Winger Joe Rokocoko provided the only glimpse of the Baas-Baas panache we know and love when he goose-stepped inside and offloaded to Ospreys replacement scrum-half Fotuali’i for the Barbarians only score. It was the end of a long season for many of their players and the heat didn’t help.
The Western Force will certainly play with more heart today. However, with a derby clash against the Waratah’s scheduled for next week the coaching staff have picked a weakened side for the first bout of Aussie hospitality. O’Driscoll, the 4 time Lions veteran, will lead a totally changed starting 15 for Lions. Warren Gatland promised everybody who is fit a start in the first three games and then the selection and combinations will become clearer to all. It’s the turn of the Irish backrow tyros Sean O’Brien and Jamie Heaslip to give a retort to their Welsh counterparts. Johnathon Sexton starts at 10 and he is crucial to this Test series, Farrell simply isn’t the force Sexton is on the gainline. Expect the general to preside over a cricket score.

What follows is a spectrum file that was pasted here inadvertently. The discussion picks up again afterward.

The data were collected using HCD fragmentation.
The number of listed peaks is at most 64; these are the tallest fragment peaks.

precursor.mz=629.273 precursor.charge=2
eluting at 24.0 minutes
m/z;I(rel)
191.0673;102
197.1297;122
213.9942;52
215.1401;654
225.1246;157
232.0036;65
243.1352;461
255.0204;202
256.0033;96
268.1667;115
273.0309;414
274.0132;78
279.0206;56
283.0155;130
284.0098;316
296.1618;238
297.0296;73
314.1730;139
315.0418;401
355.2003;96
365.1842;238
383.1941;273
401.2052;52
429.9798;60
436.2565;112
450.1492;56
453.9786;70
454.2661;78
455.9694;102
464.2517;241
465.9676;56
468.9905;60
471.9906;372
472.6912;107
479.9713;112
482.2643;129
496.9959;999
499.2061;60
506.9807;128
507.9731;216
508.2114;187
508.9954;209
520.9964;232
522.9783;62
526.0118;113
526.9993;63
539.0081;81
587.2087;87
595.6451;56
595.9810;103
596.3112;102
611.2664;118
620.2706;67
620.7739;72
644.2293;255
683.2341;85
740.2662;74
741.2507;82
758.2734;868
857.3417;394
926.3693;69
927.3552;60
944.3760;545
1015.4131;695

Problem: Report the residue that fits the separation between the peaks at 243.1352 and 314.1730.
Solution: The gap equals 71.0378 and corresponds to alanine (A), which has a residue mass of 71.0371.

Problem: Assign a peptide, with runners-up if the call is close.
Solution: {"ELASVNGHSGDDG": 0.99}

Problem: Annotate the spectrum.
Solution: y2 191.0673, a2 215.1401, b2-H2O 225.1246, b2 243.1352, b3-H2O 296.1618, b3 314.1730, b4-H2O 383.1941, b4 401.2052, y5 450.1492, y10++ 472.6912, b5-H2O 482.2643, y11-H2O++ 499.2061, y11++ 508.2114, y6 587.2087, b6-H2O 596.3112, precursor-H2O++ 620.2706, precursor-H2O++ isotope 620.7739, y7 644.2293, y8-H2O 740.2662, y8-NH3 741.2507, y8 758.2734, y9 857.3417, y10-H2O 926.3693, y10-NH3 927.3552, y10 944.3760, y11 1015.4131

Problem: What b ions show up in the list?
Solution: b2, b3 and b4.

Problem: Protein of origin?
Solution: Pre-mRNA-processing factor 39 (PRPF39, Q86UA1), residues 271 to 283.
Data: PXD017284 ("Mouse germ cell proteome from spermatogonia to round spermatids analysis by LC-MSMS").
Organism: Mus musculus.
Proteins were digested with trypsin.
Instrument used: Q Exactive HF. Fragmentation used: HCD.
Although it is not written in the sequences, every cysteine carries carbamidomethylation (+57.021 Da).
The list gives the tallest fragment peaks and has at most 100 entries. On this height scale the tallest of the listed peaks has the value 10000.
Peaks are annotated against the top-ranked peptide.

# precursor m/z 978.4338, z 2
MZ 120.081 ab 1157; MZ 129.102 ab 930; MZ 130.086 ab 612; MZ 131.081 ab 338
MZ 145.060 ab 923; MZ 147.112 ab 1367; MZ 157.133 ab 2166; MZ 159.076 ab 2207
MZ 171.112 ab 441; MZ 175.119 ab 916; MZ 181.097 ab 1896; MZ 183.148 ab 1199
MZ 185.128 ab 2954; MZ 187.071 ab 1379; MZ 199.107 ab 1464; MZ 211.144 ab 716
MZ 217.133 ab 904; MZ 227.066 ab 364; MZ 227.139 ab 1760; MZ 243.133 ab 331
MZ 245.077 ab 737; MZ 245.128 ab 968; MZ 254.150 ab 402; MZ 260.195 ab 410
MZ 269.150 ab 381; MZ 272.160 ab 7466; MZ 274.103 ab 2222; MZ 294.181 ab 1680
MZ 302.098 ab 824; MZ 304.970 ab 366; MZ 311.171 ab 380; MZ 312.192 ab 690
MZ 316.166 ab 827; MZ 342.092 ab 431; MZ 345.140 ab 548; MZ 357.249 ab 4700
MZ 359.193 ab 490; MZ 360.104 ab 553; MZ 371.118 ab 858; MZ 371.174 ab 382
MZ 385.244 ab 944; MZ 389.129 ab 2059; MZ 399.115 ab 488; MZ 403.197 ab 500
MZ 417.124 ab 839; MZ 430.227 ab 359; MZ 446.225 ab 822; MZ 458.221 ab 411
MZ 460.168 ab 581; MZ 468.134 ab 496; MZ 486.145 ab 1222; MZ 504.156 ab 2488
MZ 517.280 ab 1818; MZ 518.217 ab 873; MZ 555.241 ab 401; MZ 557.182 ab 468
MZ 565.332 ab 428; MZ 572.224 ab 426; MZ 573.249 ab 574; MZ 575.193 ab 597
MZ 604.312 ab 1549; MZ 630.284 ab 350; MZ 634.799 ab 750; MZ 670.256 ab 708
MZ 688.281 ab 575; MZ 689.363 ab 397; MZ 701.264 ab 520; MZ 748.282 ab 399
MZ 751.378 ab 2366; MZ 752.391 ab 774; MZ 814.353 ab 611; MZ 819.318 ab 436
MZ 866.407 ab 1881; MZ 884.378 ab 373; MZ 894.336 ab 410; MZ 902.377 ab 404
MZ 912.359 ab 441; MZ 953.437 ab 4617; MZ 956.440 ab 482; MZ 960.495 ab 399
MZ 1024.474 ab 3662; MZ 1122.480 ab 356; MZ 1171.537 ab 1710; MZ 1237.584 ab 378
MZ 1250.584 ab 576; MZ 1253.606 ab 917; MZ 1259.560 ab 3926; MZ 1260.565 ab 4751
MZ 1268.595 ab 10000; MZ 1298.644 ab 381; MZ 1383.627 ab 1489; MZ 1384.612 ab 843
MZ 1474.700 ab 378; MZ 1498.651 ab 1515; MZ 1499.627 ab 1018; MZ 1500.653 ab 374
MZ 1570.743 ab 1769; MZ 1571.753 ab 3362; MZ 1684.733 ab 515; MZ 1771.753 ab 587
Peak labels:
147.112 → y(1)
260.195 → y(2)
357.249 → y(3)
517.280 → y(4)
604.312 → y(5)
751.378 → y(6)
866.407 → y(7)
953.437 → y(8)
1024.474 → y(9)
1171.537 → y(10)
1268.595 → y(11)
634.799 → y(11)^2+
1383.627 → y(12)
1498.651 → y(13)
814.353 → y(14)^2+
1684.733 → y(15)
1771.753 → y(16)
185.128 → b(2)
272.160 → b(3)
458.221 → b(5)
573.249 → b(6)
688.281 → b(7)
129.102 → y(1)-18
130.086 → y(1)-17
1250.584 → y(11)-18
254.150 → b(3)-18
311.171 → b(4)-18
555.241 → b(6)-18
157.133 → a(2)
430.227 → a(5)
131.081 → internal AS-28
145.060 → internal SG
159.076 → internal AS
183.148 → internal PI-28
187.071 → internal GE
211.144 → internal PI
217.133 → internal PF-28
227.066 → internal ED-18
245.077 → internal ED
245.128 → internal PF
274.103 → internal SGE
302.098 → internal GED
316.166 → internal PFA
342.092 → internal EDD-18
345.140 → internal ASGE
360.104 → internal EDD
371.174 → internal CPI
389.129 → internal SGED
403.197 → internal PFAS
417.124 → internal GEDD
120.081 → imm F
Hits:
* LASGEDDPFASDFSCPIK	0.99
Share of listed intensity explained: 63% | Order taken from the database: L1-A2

Lions Team to play Western Force:
L Halfpenny (Wales), T Bowe (Ireland), B O’Driscoll (Ireland, capt), M Tuilagi (England), G North (Wales), J Sexton (Ireland), C Murray (Ireland), C Healy (Ireland), R Best (Ireland), D Cole (England), A Wyn Jones (Wales), I Evans (Wales), T Croft (England), S O’Brien (Ireland), J Heaslip (Ireland),
Replacements: T Youngs (England), M Vunipola (England), M Stevens (England), G Parling (England), T Faletau (Wales), B Youngs (England), O Farrell (England), S Maitland (Scotland).